English Usage

"A great deal of cloak and dagger stuff goes on in politics."

"A lot of cloak and dagger activity was involved in the appointment of the CEO."

"What is up with all this cloak and dagger talk? Is there something going on I don't know about?"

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Meaning

Involving secrecy and plotting.

When people behave in a very secretive way, often when it is not really necessary. 

Concerned with, or characteristic of espionage or intrigue, especially in the context of drama.


Origin

So literally, a cloak is a type of long, loose coat and a dagger is a small sharp knife used as a weapon. But figuratively, 'cloak and dagger' has the same feel as the expression 'smoke and mirrors' in that they both conjure up images of espionage, secrecy, and deceit. There are a couple different theories as to how this expression came to be. 

Part of the phrase's origin comes from cloak-and-dagger theatre which was popular in France and Spain in the 18th century. It included main characters who typically wore cloaks and carried daggers called 'de cape et d'épée' (French), and 'de capa y espada' (Spanish). Both translated literally means 'of cloak and sword'. The cloak was wrapped around one arm as a form of shield or worn to hide one's identity.  The dagger, or sword, was a concealable and silent weapon used for fighting. The imagery of these two items became associated with the typical spy or assassin.

Historically, in European martial arts, the purpose of the cloak was:  to hide the presence or movement of the dagger, to provide minor protection from slashes, to restrict the movement of the opponent's weapon, and to provide a distraction. Use of the cloak and dagger was considered a "dishonest" method of combat because of its deceptive tactics. Giacomo di Grassi, in "His True Arte of Defence" (1570, English 1594), included a section called "The Rapier and Cloake" that demonstrates how the cloak is used in combat.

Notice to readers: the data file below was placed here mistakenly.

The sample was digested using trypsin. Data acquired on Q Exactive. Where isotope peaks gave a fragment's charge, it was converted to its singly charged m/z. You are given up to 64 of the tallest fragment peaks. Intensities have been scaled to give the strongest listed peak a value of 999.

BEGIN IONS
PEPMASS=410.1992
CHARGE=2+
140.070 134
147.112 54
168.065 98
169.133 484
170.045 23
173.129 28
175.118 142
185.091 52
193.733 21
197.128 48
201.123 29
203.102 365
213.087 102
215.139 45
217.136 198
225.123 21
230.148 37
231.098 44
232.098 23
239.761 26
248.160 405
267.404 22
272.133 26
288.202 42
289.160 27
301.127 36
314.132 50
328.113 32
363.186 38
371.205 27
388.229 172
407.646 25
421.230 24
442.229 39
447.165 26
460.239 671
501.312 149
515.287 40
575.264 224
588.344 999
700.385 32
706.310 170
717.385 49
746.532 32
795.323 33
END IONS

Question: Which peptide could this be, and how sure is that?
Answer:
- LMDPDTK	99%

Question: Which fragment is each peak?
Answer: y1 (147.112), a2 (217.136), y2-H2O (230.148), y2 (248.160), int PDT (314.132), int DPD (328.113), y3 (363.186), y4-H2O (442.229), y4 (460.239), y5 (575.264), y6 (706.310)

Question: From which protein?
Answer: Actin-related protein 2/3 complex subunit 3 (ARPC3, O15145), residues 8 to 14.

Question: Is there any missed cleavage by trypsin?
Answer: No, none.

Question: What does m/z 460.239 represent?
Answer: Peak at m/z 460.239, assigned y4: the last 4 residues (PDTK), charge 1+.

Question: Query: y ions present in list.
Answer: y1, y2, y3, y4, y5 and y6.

But if anyone can claim to have brought the expression 'cloak and dagger' to the English language, it was Charles Dickens. In Barnaby Rudge, 1841, he made a sarcastic reference to the type of melodramas that employed the cloak and dagger as stage props:

"...his servant brought in a very small scrap of dirty paper, tightly sealed in two places, on the inside whereof was inscribed in pretty large text these words: 'A friend. Desiring of a conference. Immediate. Private. Burn it when you've read it.'
'Where in the name of the Gunpowder Plot did you pick up this?' said his master.
It was given him by a person then waiting at the door, the man replied.
'With a cloak and dagger?' said Mr Chester."

Has anyone heard of any other origins of this phrase?  Tell me some other ways you like to use this phrase in the comments below. 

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